Whisk(e)y summit to address ‘long-term damage’ of trade wars

20th July, 2018 by Melita Kiely

Eight leading whisk(e)y associations will meet in Kentucky next week for a “historic” summit to discuss ongoing trade wars with the US, warning the “potential for long-term damage is real”.

whiskey whisky

Eight whisk(e)y associations will gather for the W8 – Spirit of Collaboration Summit next week

The W8 – Spirit of Collaboration Summit will be hosted by The Kentucky Distillers’ Association (KDA), a non-profit trade group established in 1880 to act as the Commonwealth’s voice for Bourbon and distilled spirits issues. It will take place on 25 and 26 July in Louisville.

The other associations joining the KDA are: Distilled Spirits Council, Irish Whiskey & Spirits Associations, Japan Spirits & Liqueurs Producers Makers Association, Scotch Whisky Association, Spirits Canada, SpiritsEurope and The President’s Forum.

Eric Gregory, KDA president, said: “Now more than ever our groups need to be communicating directly and, hopefully, speaking with a unified voice.

“The global whiskey industry has been enjoying an unprecedented level of success to the benefit of our legendary producers, consumers, countries and local communities.

“It’s critical that we maintain this momentum and ensure that world leaders understand the deep economic impact of whiskey and how it will be affected if this unfortunate trade war escalates or continues to extend.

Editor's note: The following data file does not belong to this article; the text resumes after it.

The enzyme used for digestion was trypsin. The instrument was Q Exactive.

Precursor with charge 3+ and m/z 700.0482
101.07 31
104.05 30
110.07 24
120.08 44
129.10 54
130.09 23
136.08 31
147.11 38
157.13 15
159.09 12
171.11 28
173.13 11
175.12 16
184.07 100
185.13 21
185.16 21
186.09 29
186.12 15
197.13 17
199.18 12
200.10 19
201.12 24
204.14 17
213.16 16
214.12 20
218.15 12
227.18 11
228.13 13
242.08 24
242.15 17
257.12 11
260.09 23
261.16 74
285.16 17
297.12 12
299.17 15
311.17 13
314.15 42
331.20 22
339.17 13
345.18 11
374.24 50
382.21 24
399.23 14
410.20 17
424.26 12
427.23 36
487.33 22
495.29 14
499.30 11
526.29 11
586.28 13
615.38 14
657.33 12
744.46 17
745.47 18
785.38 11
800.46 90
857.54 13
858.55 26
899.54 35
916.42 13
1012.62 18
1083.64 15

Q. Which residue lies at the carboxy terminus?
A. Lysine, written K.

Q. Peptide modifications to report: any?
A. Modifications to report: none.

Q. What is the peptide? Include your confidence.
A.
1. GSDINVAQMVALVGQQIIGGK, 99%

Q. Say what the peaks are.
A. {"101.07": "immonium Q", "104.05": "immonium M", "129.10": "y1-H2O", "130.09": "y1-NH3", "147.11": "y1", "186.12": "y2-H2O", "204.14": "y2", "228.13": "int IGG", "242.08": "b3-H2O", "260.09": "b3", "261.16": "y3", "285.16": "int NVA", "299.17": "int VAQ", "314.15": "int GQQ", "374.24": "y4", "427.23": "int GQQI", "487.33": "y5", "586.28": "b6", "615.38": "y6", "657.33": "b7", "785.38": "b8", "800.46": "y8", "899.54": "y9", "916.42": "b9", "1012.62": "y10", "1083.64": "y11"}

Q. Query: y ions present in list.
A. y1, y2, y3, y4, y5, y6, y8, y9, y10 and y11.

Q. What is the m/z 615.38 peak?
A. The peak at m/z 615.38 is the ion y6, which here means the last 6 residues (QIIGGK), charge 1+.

“The potential for long-term damage is real.”

The summit comes at a time when the US is embroiled in numerous trade wars around the globe, including Canada, the EU and China.

The trade wars were sparked by US president Donald Trump’s introduction of a 25% import duty on steel and 10% on aluminium.

In response to the tariffs, the EU introduced retaliatory tariffs on €2.8 billion worth of US goods, including American whiskey in June.

This has caused Brown-Forman to raise the prices of its American whiskey and Bourbon brands – including Jack Daniel’s, Woodford Reserve and Old Forester – in markets where it owns distribution over the coming months.

Canada has also implemented a 10% tax hike on American whiskey imports as a result of the steel and aluminium tariffs.

Earlier this year, the US introduced tariffs on US$50bn worth of Chinese products. Additional tariffs were then brought in on an extra US$34bn worth of Chinese goods this month.

China responded with its own set of tariffs, including a 25% duty on American whiskey. As the world’s two largest economies, the feud between the US and China has been described as “the largest trade war in economic history”.

This week, the US filed five disputes with the World Trade Organization (WTO) in response to “unjustified” and “illegal” retaliatory tariffs imposed by China, the EU, Canada, Mexico and Turkey.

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